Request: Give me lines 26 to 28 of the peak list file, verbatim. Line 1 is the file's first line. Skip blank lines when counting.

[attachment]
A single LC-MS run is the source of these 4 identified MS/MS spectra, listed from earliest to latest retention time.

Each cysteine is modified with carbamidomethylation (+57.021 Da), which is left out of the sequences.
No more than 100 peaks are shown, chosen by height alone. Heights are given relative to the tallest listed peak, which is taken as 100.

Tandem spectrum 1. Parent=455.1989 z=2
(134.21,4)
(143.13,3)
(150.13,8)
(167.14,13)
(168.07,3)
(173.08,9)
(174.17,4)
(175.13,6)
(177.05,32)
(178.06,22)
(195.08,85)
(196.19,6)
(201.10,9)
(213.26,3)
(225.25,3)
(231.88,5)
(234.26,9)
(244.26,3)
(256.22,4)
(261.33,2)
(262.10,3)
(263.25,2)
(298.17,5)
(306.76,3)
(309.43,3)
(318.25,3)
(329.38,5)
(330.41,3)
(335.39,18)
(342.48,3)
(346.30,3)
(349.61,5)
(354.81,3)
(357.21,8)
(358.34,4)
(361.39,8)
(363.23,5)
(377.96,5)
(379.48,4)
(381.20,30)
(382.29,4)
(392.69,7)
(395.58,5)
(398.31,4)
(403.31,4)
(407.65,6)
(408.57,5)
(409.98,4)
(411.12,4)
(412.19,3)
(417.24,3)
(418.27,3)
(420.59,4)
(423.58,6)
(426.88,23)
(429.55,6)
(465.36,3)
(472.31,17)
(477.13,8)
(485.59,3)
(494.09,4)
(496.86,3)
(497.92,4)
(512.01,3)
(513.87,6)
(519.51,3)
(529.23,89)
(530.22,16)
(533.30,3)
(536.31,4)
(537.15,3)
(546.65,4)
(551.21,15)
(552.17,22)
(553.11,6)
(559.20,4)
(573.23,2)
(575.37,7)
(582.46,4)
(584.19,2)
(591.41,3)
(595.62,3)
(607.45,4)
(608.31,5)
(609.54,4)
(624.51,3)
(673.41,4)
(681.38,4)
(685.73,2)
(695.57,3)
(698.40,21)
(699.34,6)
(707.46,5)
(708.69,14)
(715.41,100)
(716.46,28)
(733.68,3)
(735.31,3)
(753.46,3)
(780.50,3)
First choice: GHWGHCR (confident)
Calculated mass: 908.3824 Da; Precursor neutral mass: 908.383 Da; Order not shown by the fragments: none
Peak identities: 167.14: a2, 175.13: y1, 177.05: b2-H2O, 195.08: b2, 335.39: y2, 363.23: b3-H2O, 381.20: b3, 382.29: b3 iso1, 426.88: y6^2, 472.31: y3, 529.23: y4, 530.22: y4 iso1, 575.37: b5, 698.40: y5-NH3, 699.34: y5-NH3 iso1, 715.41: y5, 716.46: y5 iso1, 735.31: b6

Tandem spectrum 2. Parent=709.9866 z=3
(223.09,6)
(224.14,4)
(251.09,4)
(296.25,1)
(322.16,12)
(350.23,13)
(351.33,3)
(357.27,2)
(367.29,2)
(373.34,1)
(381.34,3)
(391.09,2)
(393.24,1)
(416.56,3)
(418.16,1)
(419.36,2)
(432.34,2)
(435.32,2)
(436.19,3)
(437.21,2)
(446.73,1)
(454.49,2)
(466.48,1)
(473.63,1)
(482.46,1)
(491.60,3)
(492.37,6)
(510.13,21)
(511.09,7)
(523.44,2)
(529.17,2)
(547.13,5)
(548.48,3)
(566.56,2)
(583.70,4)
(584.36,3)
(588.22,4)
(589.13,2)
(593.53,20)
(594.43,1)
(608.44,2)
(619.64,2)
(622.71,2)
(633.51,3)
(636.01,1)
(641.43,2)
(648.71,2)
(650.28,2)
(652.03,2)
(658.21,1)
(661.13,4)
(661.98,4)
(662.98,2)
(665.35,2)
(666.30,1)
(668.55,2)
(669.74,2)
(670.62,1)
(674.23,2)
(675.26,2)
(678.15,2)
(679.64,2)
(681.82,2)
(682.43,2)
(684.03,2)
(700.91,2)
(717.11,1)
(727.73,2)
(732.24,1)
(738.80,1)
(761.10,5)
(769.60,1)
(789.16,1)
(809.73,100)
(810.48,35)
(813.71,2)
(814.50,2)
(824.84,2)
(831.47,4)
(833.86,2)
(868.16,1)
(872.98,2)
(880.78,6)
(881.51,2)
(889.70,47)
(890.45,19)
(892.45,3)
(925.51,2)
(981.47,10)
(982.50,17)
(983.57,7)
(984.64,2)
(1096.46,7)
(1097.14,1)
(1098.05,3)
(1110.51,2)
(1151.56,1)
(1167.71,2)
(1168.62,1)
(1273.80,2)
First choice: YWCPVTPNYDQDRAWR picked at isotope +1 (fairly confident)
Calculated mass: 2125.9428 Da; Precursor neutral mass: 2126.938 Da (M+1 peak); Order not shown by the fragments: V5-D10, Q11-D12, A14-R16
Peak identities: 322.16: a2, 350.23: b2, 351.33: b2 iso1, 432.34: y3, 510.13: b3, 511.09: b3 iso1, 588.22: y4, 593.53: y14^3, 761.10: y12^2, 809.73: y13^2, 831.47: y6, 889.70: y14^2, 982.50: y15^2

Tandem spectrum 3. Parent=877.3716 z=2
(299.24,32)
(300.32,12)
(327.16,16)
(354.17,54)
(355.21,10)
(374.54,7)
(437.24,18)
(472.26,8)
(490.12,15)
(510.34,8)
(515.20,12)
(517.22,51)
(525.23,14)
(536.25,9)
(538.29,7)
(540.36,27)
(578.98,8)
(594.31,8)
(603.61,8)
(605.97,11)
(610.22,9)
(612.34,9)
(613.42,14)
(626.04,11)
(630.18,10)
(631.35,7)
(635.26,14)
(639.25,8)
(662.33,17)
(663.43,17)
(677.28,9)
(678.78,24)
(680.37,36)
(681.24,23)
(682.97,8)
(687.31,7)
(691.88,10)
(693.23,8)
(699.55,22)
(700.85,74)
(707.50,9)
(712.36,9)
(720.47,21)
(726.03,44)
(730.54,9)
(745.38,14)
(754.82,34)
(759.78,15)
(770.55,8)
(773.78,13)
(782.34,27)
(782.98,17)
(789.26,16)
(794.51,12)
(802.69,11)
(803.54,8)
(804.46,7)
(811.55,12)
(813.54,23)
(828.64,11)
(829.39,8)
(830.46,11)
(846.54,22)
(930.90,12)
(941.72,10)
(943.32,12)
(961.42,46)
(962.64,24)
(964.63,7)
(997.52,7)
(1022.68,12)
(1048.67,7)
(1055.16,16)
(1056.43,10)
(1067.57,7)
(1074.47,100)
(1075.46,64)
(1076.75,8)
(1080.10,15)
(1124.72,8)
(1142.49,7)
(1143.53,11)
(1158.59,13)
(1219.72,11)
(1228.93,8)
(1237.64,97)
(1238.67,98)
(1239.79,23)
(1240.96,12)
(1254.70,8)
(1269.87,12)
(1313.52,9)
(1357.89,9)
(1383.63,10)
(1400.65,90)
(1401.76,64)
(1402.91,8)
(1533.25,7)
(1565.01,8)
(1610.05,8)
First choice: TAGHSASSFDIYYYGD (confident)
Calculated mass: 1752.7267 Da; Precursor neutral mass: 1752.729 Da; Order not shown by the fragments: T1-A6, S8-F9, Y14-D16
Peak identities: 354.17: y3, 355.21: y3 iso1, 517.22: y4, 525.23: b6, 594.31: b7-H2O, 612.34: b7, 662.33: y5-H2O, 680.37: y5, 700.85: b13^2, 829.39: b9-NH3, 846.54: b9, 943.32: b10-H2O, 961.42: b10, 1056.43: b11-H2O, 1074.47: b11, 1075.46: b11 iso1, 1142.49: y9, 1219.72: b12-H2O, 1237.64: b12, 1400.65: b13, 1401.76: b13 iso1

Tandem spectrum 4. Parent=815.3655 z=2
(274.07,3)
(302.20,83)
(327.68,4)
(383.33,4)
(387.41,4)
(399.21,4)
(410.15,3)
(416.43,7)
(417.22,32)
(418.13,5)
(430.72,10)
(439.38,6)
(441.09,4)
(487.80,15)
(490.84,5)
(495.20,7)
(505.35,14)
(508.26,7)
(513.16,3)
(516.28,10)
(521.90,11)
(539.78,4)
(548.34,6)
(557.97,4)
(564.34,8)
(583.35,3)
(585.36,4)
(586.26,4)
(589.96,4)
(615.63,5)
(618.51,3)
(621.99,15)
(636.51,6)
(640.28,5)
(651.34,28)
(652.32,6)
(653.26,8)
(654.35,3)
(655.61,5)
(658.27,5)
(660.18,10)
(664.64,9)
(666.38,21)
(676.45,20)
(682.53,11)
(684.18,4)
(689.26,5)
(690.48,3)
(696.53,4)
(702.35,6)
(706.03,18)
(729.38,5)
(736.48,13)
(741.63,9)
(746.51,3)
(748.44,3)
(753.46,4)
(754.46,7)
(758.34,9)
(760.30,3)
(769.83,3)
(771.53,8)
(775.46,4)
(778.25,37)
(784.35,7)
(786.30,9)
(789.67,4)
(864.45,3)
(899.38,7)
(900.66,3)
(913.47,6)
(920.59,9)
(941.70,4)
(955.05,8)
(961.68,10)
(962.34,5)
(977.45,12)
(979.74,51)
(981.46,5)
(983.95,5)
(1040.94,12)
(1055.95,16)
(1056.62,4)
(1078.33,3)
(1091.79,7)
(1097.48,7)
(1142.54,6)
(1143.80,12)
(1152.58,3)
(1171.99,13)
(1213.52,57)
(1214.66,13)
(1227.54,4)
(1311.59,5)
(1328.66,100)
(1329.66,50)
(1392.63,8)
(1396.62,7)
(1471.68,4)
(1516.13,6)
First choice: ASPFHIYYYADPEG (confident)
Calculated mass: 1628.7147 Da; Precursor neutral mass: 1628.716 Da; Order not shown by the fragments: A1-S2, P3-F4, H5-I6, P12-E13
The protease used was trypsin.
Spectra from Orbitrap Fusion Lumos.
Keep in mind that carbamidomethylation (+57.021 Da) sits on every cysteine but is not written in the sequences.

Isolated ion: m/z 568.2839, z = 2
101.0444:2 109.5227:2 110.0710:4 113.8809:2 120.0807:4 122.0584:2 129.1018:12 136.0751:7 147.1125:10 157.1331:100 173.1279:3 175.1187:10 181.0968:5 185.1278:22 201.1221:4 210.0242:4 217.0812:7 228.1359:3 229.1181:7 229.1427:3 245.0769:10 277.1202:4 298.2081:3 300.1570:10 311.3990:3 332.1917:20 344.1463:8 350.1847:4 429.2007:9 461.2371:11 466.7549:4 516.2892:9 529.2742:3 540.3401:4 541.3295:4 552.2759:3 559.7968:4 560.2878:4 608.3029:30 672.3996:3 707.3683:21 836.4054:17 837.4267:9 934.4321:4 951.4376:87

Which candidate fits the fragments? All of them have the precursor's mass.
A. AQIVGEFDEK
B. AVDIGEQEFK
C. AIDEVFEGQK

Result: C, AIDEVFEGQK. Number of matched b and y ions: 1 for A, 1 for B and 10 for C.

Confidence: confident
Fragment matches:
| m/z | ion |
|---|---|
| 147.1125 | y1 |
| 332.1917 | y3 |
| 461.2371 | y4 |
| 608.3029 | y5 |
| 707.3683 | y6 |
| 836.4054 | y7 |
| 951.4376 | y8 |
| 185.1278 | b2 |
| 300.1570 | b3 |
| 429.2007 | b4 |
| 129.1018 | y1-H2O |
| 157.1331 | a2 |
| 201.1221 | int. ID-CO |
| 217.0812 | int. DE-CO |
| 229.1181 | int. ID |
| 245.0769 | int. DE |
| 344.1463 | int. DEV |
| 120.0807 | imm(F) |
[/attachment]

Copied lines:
(263.25,2)
(298.17,5)
(306.76,3)